Kathryn Briggs – Story(Cycle); Magpie; Triskelion 

First things first: if you’ve not done so already, I’d highly recommend that you go back the Kickstarter for the complete edition of Kathryn Briggs’ Triskelion, which has a week to go and could really do with your support.


As to why, well… there’s a specific challenge that comes with writing about art that is so obviously accomplished, so unashamed of its ambitions, so confident in the way it ranges across styles and subjects. The fear of showing your whole arse is strong, but the temptation to overcompensate by dressing yourself up in all your finery… that’s the one that’ll get you in the end.

“This supreme quality is felt by the artist when the esthetic image is first conceived in his imagination. The mind in that mysterious instant Shelley likened beautifully to a fading coal. The instant wherein that supreme quality of beauty, the clear radiance of the esthetic image, is apprehended luminously by the mind which has been arrested by its wholeness and fascinated by its harmony is the luminous silent stasis of esthetic pleasure, a spiritual state very like to that cardiac condition which the Italian physiologist Luigi Galvani, using a phrase almost as beautiful as Shelley’s, called the enchantment of the heart…”

James Joyce, Portrait of the Artist as a Young Man

It should come as no surprise that Kathryn Briggs comes from a fine arts background. The most immediately appealing element of her work is its painterly aspect, which is equally well applied to the depiction of classically composed scenes…

…as it is to more intimate portraits:

This is a million miles away from overworked heavy metal style of a million sub-par Simon Bisleys, thought still recognisably in the tradition of comic book artists from Eddie Campbell to JH Williams III, artists who have brought a range of effects to the comics page that are more at home on canvas:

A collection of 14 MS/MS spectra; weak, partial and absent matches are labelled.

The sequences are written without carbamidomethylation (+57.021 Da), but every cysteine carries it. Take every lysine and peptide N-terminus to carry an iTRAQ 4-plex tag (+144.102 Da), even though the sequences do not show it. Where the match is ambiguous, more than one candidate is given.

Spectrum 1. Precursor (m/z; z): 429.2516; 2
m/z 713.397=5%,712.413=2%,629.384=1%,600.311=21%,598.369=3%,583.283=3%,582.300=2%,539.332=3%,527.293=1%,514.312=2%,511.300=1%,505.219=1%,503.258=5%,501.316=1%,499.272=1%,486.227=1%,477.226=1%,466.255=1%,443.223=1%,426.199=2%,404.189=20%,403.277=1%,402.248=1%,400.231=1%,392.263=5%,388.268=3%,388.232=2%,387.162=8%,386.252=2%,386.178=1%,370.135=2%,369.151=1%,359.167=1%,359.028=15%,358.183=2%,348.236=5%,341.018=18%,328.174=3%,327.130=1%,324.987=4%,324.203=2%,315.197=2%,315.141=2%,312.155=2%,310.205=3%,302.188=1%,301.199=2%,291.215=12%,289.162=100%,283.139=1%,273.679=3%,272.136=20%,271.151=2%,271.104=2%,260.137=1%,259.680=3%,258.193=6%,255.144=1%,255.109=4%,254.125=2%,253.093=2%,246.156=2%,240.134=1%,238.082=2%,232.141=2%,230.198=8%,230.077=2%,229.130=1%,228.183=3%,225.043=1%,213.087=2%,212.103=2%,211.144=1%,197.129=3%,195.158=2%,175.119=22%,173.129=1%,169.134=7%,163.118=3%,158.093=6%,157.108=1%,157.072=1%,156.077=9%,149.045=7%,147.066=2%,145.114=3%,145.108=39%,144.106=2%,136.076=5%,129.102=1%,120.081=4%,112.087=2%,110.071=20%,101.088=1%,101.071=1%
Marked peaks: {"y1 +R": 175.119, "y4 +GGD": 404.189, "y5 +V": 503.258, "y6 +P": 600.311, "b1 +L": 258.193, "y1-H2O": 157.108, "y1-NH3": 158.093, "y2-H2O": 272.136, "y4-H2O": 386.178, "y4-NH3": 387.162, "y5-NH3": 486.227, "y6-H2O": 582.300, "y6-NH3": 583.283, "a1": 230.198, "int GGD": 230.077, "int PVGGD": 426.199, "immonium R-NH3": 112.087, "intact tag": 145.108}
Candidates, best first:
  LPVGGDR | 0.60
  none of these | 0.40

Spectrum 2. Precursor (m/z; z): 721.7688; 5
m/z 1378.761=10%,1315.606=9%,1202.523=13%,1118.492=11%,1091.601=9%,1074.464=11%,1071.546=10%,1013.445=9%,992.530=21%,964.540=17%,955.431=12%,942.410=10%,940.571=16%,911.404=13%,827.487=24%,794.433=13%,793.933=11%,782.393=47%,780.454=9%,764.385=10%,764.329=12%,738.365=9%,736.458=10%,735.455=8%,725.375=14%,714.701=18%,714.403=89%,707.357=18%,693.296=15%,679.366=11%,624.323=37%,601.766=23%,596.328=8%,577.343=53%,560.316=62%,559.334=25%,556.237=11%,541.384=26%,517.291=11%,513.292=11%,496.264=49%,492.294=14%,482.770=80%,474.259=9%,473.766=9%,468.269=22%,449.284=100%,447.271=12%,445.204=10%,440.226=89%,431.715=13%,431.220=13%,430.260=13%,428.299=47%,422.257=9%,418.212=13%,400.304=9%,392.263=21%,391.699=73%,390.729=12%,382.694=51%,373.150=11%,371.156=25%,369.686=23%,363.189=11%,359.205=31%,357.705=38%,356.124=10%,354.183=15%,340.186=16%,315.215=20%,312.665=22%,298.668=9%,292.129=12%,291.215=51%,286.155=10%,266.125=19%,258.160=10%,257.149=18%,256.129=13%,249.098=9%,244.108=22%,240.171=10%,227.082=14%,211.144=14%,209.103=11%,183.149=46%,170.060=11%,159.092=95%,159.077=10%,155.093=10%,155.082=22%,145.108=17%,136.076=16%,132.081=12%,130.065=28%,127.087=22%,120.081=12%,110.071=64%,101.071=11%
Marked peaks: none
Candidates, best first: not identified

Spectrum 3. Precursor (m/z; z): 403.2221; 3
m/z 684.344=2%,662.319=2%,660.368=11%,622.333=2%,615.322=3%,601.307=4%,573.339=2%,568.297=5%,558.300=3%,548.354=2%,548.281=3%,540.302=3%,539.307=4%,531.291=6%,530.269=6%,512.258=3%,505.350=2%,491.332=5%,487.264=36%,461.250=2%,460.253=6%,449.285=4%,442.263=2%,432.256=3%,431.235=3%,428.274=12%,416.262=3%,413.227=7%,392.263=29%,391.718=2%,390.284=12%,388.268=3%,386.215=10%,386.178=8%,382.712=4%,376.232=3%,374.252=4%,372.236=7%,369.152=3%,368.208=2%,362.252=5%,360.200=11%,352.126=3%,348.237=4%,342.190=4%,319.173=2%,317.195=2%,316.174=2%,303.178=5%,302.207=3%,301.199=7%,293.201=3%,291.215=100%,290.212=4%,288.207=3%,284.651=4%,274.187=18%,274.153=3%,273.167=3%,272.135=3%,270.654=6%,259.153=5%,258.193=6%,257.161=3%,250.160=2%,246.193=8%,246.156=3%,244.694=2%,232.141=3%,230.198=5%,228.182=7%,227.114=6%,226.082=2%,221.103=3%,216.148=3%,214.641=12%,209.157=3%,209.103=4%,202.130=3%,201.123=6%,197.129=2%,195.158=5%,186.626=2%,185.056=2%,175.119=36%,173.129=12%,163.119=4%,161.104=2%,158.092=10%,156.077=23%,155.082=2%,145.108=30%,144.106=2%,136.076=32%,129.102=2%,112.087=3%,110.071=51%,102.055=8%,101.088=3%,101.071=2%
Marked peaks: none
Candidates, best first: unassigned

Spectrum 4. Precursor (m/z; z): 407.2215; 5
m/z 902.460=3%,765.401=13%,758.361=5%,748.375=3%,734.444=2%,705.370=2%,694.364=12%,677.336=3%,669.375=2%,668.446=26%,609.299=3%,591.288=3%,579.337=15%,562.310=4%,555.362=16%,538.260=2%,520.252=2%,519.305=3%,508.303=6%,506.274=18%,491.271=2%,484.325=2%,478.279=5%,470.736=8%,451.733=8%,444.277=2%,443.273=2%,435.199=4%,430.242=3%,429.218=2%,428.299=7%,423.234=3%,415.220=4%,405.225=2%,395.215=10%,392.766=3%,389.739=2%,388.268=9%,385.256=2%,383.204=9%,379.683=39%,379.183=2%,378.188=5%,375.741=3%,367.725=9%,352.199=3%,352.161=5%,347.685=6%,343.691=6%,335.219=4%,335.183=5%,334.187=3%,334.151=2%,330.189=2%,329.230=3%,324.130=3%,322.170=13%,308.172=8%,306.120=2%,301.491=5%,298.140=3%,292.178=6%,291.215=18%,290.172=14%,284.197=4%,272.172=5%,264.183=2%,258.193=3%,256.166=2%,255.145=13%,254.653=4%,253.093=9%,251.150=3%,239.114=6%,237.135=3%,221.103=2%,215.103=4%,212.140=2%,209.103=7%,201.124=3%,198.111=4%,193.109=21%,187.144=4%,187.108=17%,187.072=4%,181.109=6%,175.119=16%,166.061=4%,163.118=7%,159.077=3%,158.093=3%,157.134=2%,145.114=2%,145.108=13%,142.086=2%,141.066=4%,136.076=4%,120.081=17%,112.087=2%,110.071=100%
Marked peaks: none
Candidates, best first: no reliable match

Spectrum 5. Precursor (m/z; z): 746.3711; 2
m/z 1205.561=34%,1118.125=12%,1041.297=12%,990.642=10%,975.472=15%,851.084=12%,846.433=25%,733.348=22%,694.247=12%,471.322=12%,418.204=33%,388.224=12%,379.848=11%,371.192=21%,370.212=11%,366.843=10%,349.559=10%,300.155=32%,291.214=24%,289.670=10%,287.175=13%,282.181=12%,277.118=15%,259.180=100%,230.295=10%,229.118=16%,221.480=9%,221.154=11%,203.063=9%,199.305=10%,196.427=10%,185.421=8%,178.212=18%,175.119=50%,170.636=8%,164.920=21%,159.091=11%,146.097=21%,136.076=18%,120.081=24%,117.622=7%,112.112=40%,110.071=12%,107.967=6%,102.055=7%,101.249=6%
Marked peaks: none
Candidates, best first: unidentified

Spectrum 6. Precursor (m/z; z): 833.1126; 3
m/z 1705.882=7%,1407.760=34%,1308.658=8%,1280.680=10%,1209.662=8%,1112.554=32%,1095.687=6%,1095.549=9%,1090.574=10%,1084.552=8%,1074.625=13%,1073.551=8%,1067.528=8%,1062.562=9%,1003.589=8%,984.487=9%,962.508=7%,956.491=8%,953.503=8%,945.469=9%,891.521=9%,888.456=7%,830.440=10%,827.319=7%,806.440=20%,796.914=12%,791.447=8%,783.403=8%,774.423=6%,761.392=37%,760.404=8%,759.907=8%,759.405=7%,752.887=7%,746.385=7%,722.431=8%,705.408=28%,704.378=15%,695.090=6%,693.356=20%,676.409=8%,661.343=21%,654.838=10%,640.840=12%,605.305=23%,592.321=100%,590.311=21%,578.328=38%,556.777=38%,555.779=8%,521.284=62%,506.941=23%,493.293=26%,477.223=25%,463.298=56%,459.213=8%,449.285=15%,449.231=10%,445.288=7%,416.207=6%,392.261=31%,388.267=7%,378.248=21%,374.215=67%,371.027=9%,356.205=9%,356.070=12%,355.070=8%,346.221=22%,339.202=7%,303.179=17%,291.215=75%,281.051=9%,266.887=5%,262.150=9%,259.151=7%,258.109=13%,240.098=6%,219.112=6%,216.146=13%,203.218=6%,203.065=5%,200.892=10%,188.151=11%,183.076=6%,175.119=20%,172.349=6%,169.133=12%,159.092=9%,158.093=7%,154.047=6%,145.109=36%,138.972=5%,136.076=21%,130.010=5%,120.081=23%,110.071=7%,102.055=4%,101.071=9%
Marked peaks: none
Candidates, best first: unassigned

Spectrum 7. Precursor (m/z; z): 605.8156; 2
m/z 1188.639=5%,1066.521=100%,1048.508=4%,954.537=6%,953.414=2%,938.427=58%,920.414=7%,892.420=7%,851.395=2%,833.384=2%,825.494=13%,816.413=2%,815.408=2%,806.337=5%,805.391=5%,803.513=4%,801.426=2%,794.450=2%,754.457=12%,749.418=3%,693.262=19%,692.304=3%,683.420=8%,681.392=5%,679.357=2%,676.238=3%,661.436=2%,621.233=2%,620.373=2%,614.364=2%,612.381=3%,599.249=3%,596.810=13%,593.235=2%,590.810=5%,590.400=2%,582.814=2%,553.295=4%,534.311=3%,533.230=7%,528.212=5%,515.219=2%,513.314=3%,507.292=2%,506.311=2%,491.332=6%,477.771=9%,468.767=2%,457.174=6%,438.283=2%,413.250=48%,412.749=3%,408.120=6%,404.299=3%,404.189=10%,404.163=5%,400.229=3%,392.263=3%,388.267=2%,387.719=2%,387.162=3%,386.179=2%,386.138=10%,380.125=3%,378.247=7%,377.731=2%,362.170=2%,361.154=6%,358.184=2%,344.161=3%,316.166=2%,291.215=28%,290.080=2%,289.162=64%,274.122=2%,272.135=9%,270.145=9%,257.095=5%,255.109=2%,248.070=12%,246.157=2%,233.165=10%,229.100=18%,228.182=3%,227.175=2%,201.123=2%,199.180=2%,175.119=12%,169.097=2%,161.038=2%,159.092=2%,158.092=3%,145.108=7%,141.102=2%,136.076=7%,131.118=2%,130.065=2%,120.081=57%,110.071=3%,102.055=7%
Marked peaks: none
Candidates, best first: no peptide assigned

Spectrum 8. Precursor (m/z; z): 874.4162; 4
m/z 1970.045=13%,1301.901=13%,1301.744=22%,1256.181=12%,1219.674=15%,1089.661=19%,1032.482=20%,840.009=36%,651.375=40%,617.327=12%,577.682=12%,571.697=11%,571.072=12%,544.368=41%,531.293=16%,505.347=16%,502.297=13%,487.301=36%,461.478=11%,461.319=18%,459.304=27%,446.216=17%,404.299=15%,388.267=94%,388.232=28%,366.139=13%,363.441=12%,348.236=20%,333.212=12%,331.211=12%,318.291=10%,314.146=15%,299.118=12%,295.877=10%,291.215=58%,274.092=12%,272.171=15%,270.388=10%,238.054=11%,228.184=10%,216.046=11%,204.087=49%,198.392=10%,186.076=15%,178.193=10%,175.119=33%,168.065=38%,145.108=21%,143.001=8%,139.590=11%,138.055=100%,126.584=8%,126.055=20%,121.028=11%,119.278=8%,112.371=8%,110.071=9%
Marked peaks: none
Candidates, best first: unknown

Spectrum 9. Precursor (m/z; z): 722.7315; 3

From The Fate of the Artist, by Eddie Campbell

We should be careful that in making such comparisons we aren’t just trying to box an artist in, especially when we’re comparing a women with their older male peers. So for the avoidance of doubt: those references are broad brush strokes, while the real story in Briggs’ work is in the details, all of which are very much her own.

Kathryn Briggs knows more about the visual arts than me.  If I try to pretend otherwise it will end badly for all of us.

Those provisos in place, all I can really do is talk about the experience of reading the damn things! The painterly aspect of Briggs’ work comes through most clearly in Story(Cycle), which started life as an art school project. In this case, the pages have literally taken the journey from the gallery wall to printed pamphlet:

Taken in sequence, Story(Cycle) lives up to its name, taking the reader on a round trip through feminine archetypes drawn from myth and fiction. Portraits of the artist are worked into this scheme that we may work through it. In a move that will be developed further in her later work, Briggs builds multiple levels of text into the story, from narration overlaid in the form of caption boxes (“They kept me in a garden once, and I let them, for a while“) to hand-written notes on the images themselves and pasted-in excerpts from sources both academic and personal.

It’s in this clash between different modes of information that Briggs’ voice can be found, in the revelation that the artist’s use of collage is not merely decorative, that it’s an aesthetic built to integrate abstract knowledge with physical experience.

“The personality of the artist, at first a cry or a cadence or a mood and then a fluid and lambent narrative, finally refines itself out of existence, impersonalizes itself, so to speak. The esthetic image in the dramatic form is life purified in and reprojected from the human imagination. The mystery of esthetic, like that of material creation, is accomplished. The artist, like the God of creation, remains within or behind or beyond or above his handiwork, invisible, refined out of existence, indifferent, paring his fingernails.”

James Joyce, Portrait of the Artist as a Young Man

A shorter and snappier way of saying all of this would be to quote Briggs collaborator Brother Bobsy: “Kathryn Briggs draws like Alan Moore writes.” The short comics collected in Magpie (previously two single issues, now available as one snazzy paperback from Throwaway Press) do a lot to support this claim.